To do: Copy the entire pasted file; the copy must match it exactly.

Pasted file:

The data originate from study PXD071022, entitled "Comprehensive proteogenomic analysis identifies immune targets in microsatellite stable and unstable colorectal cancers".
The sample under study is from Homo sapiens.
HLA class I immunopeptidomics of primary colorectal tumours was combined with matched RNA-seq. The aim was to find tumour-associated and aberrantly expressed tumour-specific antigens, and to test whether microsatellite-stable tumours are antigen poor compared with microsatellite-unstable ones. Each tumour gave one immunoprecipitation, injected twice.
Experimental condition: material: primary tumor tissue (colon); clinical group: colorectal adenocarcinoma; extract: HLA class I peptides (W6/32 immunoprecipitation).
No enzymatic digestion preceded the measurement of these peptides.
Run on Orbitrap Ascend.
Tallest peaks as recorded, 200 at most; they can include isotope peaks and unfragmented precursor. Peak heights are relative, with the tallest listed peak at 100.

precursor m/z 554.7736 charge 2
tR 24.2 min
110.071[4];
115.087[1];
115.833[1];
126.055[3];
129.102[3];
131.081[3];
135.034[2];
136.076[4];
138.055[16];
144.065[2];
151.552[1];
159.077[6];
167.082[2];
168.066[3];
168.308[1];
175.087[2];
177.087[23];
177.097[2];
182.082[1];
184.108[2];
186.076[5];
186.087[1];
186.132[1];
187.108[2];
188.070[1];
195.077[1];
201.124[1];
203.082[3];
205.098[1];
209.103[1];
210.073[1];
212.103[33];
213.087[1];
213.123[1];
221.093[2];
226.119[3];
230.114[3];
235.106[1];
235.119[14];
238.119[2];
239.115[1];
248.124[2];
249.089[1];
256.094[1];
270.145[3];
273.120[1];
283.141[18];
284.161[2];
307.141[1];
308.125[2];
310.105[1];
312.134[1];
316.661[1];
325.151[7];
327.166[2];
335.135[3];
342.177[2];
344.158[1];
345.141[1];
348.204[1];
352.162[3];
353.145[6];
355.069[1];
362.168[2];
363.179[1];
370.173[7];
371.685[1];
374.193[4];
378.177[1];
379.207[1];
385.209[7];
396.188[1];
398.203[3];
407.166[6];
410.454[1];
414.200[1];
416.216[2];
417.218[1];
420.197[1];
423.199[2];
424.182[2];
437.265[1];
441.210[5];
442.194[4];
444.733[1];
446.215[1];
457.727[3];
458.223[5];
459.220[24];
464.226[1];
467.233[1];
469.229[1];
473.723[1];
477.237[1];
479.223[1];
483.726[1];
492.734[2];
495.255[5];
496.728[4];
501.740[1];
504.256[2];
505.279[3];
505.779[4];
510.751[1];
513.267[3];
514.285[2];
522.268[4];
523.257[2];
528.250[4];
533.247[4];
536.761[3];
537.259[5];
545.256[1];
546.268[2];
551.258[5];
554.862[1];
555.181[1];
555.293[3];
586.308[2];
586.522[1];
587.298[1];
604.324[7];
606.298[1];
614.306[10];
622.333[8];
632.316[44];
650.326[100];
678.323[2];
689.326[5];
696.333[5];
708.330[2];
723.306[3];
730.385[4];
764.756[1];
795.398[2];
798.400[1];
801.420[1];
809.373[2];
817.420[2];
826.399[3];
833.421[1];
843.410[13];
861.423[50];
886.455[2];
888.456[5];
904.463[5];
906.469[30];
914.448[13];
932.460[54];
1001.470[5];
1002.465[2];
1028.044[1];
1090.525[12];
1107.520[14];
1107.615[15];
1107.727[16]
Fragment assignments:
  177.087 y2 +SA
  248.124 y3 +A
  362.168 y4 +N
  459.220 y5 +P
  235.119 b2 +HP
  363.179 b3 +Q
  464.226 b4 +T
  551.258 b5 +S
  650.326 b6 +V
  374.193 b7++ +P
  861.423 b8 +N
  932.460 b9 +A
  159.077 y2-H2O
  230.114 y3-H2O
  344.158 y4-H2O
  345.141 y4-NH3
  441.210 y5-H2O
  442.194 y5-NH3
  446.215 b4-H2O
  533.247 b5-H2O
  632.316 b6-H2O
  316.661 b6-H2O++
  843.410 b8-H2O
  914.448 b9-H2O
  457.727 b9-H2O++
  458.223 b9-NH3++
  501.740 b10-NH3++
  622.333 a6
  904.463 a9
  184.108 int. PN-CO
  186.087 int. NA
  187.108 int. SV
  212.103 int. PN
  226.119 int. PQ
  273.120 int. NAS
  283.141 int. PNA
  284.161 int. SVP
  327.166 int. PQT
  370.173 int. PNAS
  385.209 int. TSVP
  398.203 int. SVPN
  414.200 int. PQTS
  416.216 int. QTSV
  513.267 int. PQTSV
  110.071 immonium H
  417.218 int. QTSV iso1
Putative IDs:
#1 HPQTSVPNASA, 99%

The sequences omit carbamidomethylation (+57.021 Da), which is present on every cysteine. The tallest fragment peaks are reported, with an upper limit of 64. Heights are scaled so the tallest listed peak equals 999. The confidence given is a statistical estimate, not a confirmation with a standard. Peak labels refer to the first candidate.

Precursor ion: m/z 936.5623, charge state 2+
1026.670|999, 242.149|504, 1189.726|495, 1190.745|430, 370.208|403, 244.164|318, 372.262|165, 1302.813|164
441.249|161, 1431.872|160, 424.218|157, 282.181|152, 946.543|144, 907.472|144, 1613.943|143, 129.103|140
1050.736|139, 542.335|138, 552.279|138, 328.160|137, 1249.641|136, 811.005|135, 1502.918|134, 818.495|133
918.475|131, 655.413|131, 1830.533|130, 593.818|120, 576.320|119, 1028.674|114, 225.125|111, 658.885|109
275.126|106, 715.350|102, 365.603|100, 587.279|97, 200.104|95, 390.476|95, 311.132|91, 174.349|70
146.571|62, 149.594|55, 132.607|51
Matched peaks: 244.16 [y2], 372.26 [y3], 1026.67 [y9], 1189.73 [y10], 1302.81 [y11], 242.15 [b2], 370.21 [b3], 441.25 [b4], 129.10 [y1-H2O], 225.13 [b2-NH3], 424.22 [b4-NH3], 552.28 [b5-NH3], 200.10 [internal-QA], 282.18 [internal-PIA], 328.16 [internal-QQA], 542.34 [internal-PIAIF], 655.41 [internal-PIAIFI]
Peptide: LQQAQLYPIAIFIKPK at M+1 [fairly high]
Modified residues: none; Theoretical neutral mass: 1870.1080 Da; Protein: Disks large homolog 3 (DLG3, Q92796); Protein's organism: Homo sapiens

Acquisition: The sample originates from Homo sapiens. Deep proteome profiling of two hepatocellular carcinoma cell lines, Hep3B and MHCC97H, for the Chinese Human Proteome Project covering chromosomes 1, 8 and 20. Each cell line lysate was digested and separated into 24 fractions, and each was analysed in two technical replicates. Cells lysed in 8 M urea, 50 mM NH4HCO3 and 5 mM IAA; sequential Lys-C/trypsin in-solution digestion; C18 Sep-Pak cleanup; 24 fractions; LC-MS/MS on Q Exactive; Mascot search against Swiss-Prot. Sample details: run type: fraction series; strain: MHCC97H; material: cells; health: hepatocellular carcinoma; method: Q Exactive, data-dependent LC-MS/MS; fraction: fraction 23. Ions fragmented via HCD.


The data originate from study PXD071022, entitled "Comprehensive proteogenomic analysis identifies immune targets in microsatellite stable and unstable colorectal cancers".
The sample under study is from Homo sapiens.
HLA class I immunopeptidomics of primary colorectal tumours was combined with matched RNA-seq. The aim was to find tumour-associated and aberrantly expressed tumour-specific antigens, and to test whether microsatellite-stable tumours are antigen poor compared with microsatellite-unstable ones. Each tumour gave one immunoprecipitation, injected twice.
Experimental condition: material: primary tumor tissue (colon); clinical group: colorectal adenocarcinoma; extract: HLA class I peptides (W6/32 immunoprecipitation).
No enzymatic digestion preceded the measurement of these peptides.
Run on Orbitrap Ascend.
Tallest peaks as recorded, 200 at most; they can include isotope peaks and unfragmented precursor. Peak heights are relative, with the tallest listed peak at 100.

precursor m/z 554.7736 charge 2
tR 24.2 min
110.071[4];
115.087[1];
115.833[1];
126.055[3];
129.102[3];
131.081[3];
135.034[2];
136.076[4];
138.055[16];
144.065[2];
151.552[1];
159.077[6];
167.082[2];
168.066[3];
168.308[1];
175.087[2];
177.087[23];
177.097[2];
182.082[1];
184.108[2];
186.076[5];
186.087[1];
186.132[1];
187.108[2];
188.070[1];
195.077[1];
201.124[1];
203.082[3];
205.098[1];
209.103[1];
210.073[1];
212.103[33];
213.087[1];
213.123[1];
221.093[2];
226.119[3];
230.114[3];
235.106[1];
235.119[14];
238.119[2];
239.115[1];
248.124[2];
249.089[1];
256.094[1];
270.145[3];
273.120[1];
283.141[18];
284.161[2];
307.141[1];
308.125[2];
310.105[1];
312.134[1];
316.661[1];
325.151[7];
327.166[2];
335.135[3];
342.177[2];
344.158[1];
345.141[1];
348.204[1];
352.162[3];
353.145[6];
355.069[1];
362.168[2];
363.179[1];
370.173[7];
371.685[1];
374.193[4];
378.177[1];
379.207[1];
385.209[7];
396.188[1];
398.203[3];
407.166[6];
410.454[1];
414.200[1];
416.216[2];
417.218[1];
420.197[1];
423.199[2];
424.182[2];
437.265[1];
441.210[5];
442.194[4];
444.733[1];
446.215[1];
457.727[3];
458.223[5];
459.220[24];
464.226[1];
467.233[1];
469.229[1];
473.723[1];
477.237[1];
479.223[1];
483.726[1];
492.734[2];
495.255[5];
496.728[4];
501.740[1];
504.256[2];
505.279[3];
505.779[4];
510.751[1];
513.267[3];
514.285[2];
522.268[4];
523.257[2];
528.250[4];
533.247[4];
536.761[3];
537.259[5];
545.256[1];
546.268[2];
551.258[5];
554.862[1];
555.181[1];
555.293[3];
586.308[2];
586.522[1];
587.298[1];
604.324[7];
606.298[1];
614.306[10];
622.333[8];
632.316[44];
650.326[100];
678.323[2];
689.326[5];
696.333[5];
708.330[2];
723.306[3];
730.385[4];
764.756[1];
795.398[2];
798.400[1];
801.420[1];
809.373[2];
817.420[2];
826.399[3];
833.421[1];
843.410[13];
861.423[50];
886.455[2];
888.456[5];
904.463[5];
906.469[30];
914.448[13];
932.460[54];
1001.470[5];
1002.465[2];
1028.044[1];
1090.525[12];
1107.520[14];
1107.615[15];
1107.727[16]
Fragment assignments:
  177.087 y2 +SA
  248.124 y3 +A
  362.168 y4 +N
  459.220 y5 +P
  235.119 b2 +HP
  363.179 b3 +Q
  464.226 b4 +T
  551.258 b5 +S
  650.326 b6 +V
  374.193 b7++ +P
  861.423 b8 +N
  932.460 b9 +A
  159.077 y2-H2O
  230.114 y3-H2O
  344.158 y4-H2O
  345.141 y4-NH3
  441.210 y5-H2O
  442.194 y5-NH3
  446.215 b4-H2O
  533.247 b5-H2O
  632.316 b6-H2O
  316.661 b6-H2O++
  843.410 b8-H2O
  914.448 b9-H2O
  457.727 b9-H2O++
  458.223 b9-NH3++
  501.740 b10-NH3++
  622.333 a6
  904.463 a9
  184.108 int. PN-CO
  186.087 int. NA
  187.108 int. SV
  212.103 int. PN
  226.119 int. PQ
  273.120 int. NAS
  283.141 int. PNA
  284.161 int. SVP
  327.166 int. PQT
  370.173 int. PNAS
  385.209 int. TSVP
  398.203 int. SVPN
  414.200 int. PQTS
  416.216 int. QTSV
  513.267 int. PQTSV
  110.071 immonium H
  417.218 int. QTSV iso1
Putative IDs:
#1 HPQTSVPNASA, 99%

The sequences omit carbamidomethylation (+57.021 Da), which is present on every cysteine. The tallest fragment peaks are reported, with an upper limit of 64. Heights are scaled so the tallest listed peak equals 999. The confidence given is a statistical estimate, not a confirmation with a standard. Peak labels refer to the first candidate.

Precursor ion: m/z 936.5623, charge state 2+
1026.670|999, 242.149|504, 1189.726|495, 1190.745|430, 370.208|403, 244.164|318, 372.262|165, 1302.813|164
441.249|161, 1431.872|160, 424.218|157, 282.181|152, 946.543|144, 907.472|144, 1613.943|143, 129.103|140
1050.736|139, 542.335|138, 552.279|138, 328.160|137, 1249.641|136, 811.005|135, 1502.918|134, 818.495|133
918.475|131, 655.413|131, 1830.533|130, 593.818|120, 576.320|119, 1028.674|114, 225.125|111, 658.885|109
275.126|106, 715.350|102, 365.603|100, 587.279|97, 200.104|95, 390.476|95, 311.132|91, 174.349|70
146.571|62, 149.594|55, 132.607|51
Matched peaks: 244.16 [y2], 372.26 [y3], 1026.67 [y9], 1189.73 [y10], 1302.81 [y11], 242.15 [b2], 370.21 [b3], 441.25 [b4], 129.10 [y1-H2O], 225.13 [b2-NH3], 424.22 [b4-NH3], 552.28 [b5-NH3], 200.10 [internal-QA], 282.18 [internal-PIA], 328.16 [internal-QQA], 542.34 [internal-PIAIF], 655.41 [internal-PIAIFI]
Peptide: LQQAQLYPIAIFIKPK at M+1 [fairly high]
Modified residues: none; Theoretical neutral mass: 1870.1080 Da; Protein: Disks large homolog 3 (DLG3, Q92796); Protein's organism: Homo sapiens

Acquisition: The sample originates from Homo sapiens. Deep proteome profiling of two hepatocellular carcinoma cell lines, Hep3B and MHCC97H, for the Chinese Human Proteome Project covering chromosomes 1, 8 and 20. Each cell line lysate was digested and separated into 24 fractions, and each was analysed in two technical replicates. Cells lysed in 8 M urea, 50 mM NH4HCO3 and 5 mM IAA; sequential Lys-C/trypsin in-solution digestion; C18 Sep-Pak cleanup; 24 fractions; LC-MS/MS on Q Exactive; Mascot search against Swiss-Prot. Sample details: run type: fraction series; strain: MHCC97H; material: cells; health: hepatocellular carcinoma; method: Q Exactive, data-dependent LC-MS/MS; fraction: fraction 23. Ions fragmented via HCD.